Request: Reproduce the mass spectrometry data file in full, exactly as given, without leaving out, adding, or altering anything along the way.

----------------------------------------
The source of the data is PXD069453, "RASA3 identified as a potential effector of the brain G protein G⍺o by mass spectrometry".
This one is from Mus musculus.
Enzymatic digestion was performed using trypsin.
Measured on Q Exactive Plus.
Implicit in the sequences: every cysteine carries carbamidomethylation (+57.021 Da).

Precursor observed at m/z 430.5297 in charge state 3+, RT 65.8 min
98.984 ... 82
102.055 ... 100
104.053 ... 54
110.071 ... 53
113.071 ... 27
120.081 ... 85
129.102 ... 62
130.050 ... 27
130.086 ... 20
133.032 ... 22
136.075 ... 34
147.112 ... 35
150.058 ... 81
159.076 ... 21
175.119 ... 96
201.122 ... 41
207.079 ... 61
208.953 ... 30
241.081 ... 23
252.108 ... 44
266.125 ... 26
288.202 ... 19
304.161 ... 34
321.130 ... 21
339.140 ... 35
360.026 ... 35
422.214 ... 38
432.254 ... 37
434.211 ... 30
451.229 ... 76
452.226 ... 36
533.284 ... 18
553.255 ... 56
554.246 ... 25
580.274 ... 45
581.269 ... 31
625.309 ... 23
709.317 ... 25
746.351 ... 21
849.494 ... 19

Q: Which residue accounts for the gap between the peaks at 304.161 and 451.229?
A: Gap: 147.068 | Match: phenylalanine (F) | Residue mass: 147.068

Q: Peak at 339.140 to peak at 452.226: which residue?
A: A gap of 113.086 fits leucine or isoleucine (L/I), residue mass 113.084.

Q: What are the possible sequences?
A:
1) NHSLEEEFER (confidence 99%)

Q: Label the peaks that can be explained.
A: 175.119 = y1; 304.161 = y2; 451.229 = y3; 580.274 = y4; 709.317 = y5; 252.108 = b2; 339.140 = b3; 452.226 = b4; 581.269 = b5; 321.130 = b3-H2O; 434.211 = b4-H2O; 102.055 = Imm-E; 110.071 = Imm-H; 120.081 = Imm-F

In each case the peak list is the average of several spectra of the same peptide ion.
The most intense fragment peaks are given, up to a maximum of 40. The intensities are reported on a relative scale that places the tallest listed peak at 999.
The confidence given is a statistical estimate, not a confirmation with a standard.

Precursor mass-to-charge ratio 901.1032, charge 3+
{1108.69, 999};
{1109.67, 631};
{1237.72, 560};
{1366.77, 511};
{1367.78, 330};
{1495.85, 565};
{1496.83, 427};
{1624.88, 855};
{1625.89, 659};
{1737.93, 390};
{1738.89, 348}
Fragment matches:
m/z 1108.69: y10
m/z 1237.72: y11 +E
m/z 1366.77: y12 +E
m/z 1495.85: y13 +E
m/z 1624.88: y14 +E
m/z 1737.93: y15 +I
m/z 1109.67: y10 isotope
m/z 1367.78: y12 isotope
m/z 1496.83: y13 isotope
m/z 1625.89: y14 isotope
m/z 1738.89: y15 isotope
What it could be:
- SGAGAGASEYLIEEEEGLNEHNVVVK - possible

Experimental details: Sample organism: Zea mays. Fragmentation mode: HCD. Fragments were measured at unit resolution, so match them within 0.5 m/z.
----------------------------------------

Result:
The source of the data is PXD069453, "RASA3 identified as a potential effector of the brain G protein G⍺o by mass spectrometry".
This one is from Mus musculus.
Enzymatic digestion was performed using trypsin.
Measured on Q Exactive Plus.
Implicit in the sequences: every cysteine carries carbamidomethylation (+57.021 Da).

Precursor observed at m/z 430.5297 in charge state 3+, RT 65.8 min
98.984 ... 82
102.055 ... 100
104.053 ... 54
110.071 ... 53
113.071 ... 27
120.081 ... 85
129.102 ... 62
130.050 ... 27
130.086 ... 20
133.032 ... 22
136.075 ... 34
147.112 ... 35
150.058 ... 81
159.076 ... 21
175.119 ... 96
201.122 ... 41
207.079 ... 61
208.953 ... 30
241.081 ... 23
252.108 ... 44
266.125 ... 26
288.202 ... 19
304.161 ... 34
321.130 ... 21
339.140 ... 35
360.026 ... 35
422.214 ... 38
432.254 ... 37
434.211 ... 30
451.229 ... 76
452.226 ... 36
533.284 ... 18
553.255 ... 56
554.246 ... 25
580.274 ... 45
581.269 ... 31
625.309 ... 23
709.317 ... 25
746.351 ... 21
849.494 ... 19

Q: Which residue accounts for the gap between the peaks at 304.161 and 451.229?
A: Gap: 147.068 | Match: phenylalanine (F) | Residue mass: 147.068

Q: Peak at 339.140 to peak at 452.226: which residue?
A: A gap of 113.086 fits leucine or isoleucine (L/I), residue mass 113.084.

Q: What are the possible sequences?
A:
1) NHSLEEEFER (confidence 99%)

Q: Label the peaks that can be explained.
A: 175.119 = y1; 304.161 = y2; 451.229 = y3; 580.274 = y4; 709.317 = y5; 252.108 = b2; 339.140 = b3; 452.226 = b4; 581.269 = b5; 321.130 = b3-H2O; 434.211 = b4-H2O; 102.055 = Imm-E; 110.071 = Imm-H; 120.081 = Imm-F

In each case the peak list is the average of several spectra of the same peptide ion.
The most intense fragment peaks are given, up to a maximum of 40. The intensities are reported on a relative scale that places the tallest listed peak at 999.
The confidence given is a statistical estimate, not a confirmation with a standard.

Precursor mass-to-charge ratio 901.1032, charge 3+
{1108.69, 999};
{1109.67, 631};
{1237.72, 560};
{1366.77, 511};
{1367.78, 330};
{1495.85, 565};
{1496.83, 427};
{1624.88, 855};
{1625.89, 659};
{1737.93, 390};
{1738.89, 348}
Fragment matches:
m/z 1108.69: y10
m/z 1237.72: y11 +E
m/z 1366.77: y12 +E
m/z 1495.85: y13 +E
m/z 1624.88: y14 +E
m/z 1737.93: y15 +I
m/z 1109.67: y10 isotope
m/z 1367.78: y12 isotope
m/z 1496.83: y13 isotope
m/z 1625.89: y14 isotope
m/z 1738.89: y15 isotope
What it could be:
- SGAGAGASEYLIEEEEGLNEHNVVVK - possible

Experimental details: Sample organism: Zea mays. Fragmentation mode: HCD. Fragments were measured at unit resolution, so match them within 0.5 m/z.